What is/are Orphenadrine?
Orphenadrine (sold under the brand names: Norflex, Mephenamin, Disipal, Banflex, Flexon, Biorphen, Brocasipal, Dolan, Norgesic, OrfenAce and others) is an anticholinergic drug of the ethanolamine antihistamine class with prominent CNS and peripheral actions used to treat painful muscle spasms, other similar conditions, as well as the treatment of some aspects of Parkinson's Disease. It is closely related to diphenhydramine. Therefore, it is related to other drugs used for Parkinson's like benztropine and trihexyphenidyl, and it is also structurally related to nefopam, which is a centrally-acting yet non-opioid analgesic. The combination of anticholinergic effects and CNS penetration make orphenadrine useful for pain of all etiologies, including pain from: radiculopathy, muscle pain, and headaches. Orphenadrine has approximately 58% of the anticholinergic potency of atropine at equivalent doses.
Orphenadrine is most often used against pain and muscle spasm of various etiologies including lumbago, sciatica, and injury. It is quite useful against allergic symptoms and other histamine-related effects, such as those from hay fever, other allergies, and histamine release from many opioid analgesics. Where available for prescription compounding, orphenadrine can also be prepared for topical administration and works slightly better than diphenhydramine for this purpose. The orphenadrine salt used for Parkinsonism is the hydrochloride, whereas the muscle relaxant tablets are the citrate. The manufacturers' descriptions of orphenadrine indicate that the salts are not interchangeable; one reason may be that the citrate can be irritating when injected.
Euphoria is an effect reported by many patients and orphenadrine has been investigated for use against depression, as first reported in June 1958 in the American Journal of Psychiatry. Like many first-generation antihistamines and chemically-similar anticholinergics, orphenadrine can also cause excitement and insomnia, particularly in children and the elderly.
Orphenadrine also works on smooth muscle in a manner identical to that of dicyclomine, brand name Bentyl, and will impact Irritable Bowel Syndrome in a similar fashion.
Orphenadrine is used to treat muscle injuries, skeletal muscle tension, rigidity secondary to afflictions such prolapsed discs, and degenerative soft tissue disease especially in the lower back, neck, and joints. It is used to treat other causes of muscle spasms to potentiate the action of opioid analgesics against moderate to severe neuropathic pain, and it is also used to treat Parkinson's disease. Orphenadrine is also a component of various preparations for use against headaches of various types especially tension and histamine headaches. It is also helpful in many cases of fibromyalgia.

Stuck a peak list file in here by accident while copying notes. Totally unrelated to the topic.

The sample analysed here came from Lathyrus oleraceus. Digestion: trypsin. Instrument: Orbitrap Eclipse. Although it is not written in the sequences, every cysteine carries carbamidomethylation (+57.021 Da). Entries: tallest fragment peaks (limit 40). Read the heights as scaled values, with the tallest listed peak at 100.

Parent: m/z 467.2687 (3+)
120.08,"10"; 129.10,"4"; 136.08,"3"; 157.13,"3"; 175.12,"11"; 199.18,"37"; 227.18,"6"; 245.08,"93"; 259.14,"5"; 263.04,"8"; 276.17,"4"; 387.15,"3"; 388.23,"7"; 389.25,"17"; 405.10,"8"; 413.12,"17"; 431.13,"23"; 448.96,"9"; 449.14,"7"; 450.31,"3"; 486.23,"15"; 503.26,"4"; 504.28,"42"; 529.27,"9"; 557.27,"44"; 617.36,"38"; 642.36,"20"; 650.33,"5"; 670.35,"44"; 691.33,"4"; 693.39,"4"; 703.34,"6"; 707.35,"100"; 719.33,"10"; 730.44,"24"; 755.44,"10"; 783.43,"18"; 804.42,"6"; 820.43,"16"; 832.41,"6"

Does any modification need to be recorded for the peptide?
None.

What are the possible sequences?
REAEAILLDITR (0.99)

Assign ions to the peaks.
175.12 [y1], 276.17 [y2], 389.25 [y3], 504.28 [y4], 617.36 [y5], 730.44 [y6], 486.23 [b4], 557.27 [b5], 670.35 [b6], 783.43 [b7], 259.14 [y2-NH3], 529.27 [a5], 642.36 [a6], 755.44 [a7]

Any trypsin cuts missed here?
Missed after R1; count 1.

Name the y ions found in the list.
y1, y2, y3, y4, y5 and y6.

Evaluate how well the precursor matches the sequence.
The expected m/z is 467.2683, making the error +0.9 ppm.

The effect on neuropathic pain, which is also in many cases generated by cyclobenzaprine (Flexeril), atropine, scopolamine, hyoscyamine, trazodone, many first-generation antihistamines, and chemically related drugs like dicyclomine, a.k.a. dicycloverine, (Bentyl), trihexyphenidyl (Artane), first-generation tricyclic antidepressants such as amitriptyline, and other similar drugs, are said by many patients to seem to "help the painkillers find the pain".A direct analgesic effect of orphenadrine comes from relaxing painful muscle spasms as well as central antimuscarinic (atropine-like anticholinergic, see below) action and possibly its local anaesthetic effects.
The adjuvant analgesic effect of orphenadrine is neither antagonised nor directly duplicated by some other drugs used for this purpose, such as baclofen (Lioresal), clonidine (Catapres), gabapentin (Neurontin), and others. Therefore, the effects are largely additive if used in combination (same goes for side effects, however). Such medication protocols need close monitoring by a physician especially when other centrally-acting drugs are being used to treat the pain.Cyclobenzaprine, tricyclic anti-depressants, and antihistamines do have additive side effects. However, there is usually little improvement in the clinically desired effects in that they duplicate and compete with each other in this respect.
Orphenadrine can be used in protocols for treating chronic and/or recurring pain as an alternative to gabapentin (Neurontin) as an adjuvant analgesic for management of chronic pain with a neuropathic component amongst those who cannot tolerate the side effects of gabapentin. This is also the case for patients for whom duloxetine (Cymbalta) is contraindicated. Orphenadrine has fewer side effects than many first-generation anti-depressants, cyclobenzaprine, trazadone, clonidine, and other drugs used in chronic pain states.
Orphenadrine has the side effects of the other common antihistamines in large part. Stimulation is somewhat more common than with other related antihistamines, and is especially common in the elderly. Common side effects include: dry mouth, dizziness, drowsiness, restlessness, insomnia, constipation, urine retention, orthostatic hypotension, and euphoria. The drowsiness and similar side effects tend to resolve within the first three to seven days of therapy. The euphoria is slight to moderate and subjectively different from that of both opioids and carisoprodol. Also, the somewhat cleaner side effect profile than cyclobenzaprine increases the therapeutic usefulness of the euphorigenic and anxiolytic effects.
This article uses material from the Wikipedia article Orphenadrine, which is released under the Creative Commons Attribution-Share-Alike License 3.0.